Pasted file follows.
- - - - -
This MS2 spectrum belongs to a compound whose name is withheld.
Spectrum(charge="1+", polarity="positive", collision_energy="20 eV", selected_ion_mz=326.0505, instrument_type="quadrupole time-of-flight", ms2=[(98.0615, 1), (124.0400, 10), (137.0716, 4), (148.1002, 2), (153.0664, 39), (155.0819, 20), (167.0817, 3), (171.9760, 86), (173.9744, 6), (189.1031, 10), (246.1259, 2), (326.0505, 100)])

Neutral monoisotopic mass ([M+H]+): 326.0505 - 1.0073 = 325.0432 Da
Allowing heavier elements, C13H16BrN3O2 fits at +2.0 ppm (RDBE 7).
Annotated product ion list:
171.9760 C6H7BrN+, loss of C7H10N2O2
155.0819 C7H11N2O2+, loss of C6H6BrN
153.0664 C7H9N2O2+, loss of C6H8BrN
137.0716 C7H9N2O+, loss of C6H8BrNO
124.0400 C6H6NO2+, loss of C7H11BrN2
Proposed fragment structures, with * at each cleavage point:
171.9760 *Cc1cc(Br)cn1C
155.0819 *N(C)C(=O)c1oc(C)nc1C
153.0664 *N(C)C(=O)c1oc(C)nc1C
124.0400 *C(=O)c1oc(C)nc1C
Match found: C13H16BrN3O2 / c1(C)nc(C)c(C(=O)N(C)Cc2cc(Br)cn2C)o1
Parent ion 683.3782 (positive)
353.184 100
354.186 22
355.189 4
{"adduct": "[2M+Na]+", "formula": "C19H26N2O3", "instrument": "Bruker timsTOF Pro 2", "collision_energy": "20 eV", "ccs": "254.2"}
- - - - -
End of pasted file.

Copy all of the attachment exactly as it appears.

This MS2 spectrum belongs to a compound whose name is withheld.
Spectrum(charge="1+", polarity="positive", collision_energy="20 eV", selected_ion_mz=326.0505, instrument_type="quadrupole time-of-flight", ms2=[(98.0615, 1), (124.0400, 10), (137.0716, 4), (148.1002, 2), (153.0664, 39), (155.0819, 20), (167.0817, 3), (171.9760, 86), (173.9744, 6), (189.1031, 10), (246.1259, 2), (326.0505, 100)])

Neutral monoisotopic mass ([M+H]+): 326.0505 - 1.0073 = 325.0432 Da
Allowing heavier elements, C13H16BrN3O2 fits at +2.0 ppm (RDBE 7).
Annotated product ion list:
171.9760 C6H7BrN+, loss of C7H10N2O2
155.0819 C7H11N2O2+, loss of C6H6BrN
153.0664 C7H9N2O2+, loss of C6H8BrN
137.0716 C7H9N2O+, loss of C6H8BrNO
124.0400 C6H6NO2+, loss of C7H11BrN2
Proposed fragment structures, with * at each cleavage point:
171.9760 *Cc1cc(Br)cn1C
155.0819 *N(C)C(=O)c1oc(C)nc1C
153.0664 *N(C)C(=O)c1oc(C)nc1C
124.0400 *C(=O)c1oc(C)nc1C
Match found: C13H16BrN3O2 / c1(C)nc(C)c(C(=O)N(C)Cc2cc(Br)cn2C)o1
Parent ion 683.3782 (positive)
353.184 100
354.186 22
355.189 4
{"adduct": "[2M+Na]+", "formula": "C19H26N2O3", "instrument": "Bruker timsTOF Pro 2", "collision_energy": "20 eV", "ccs": "254.2"}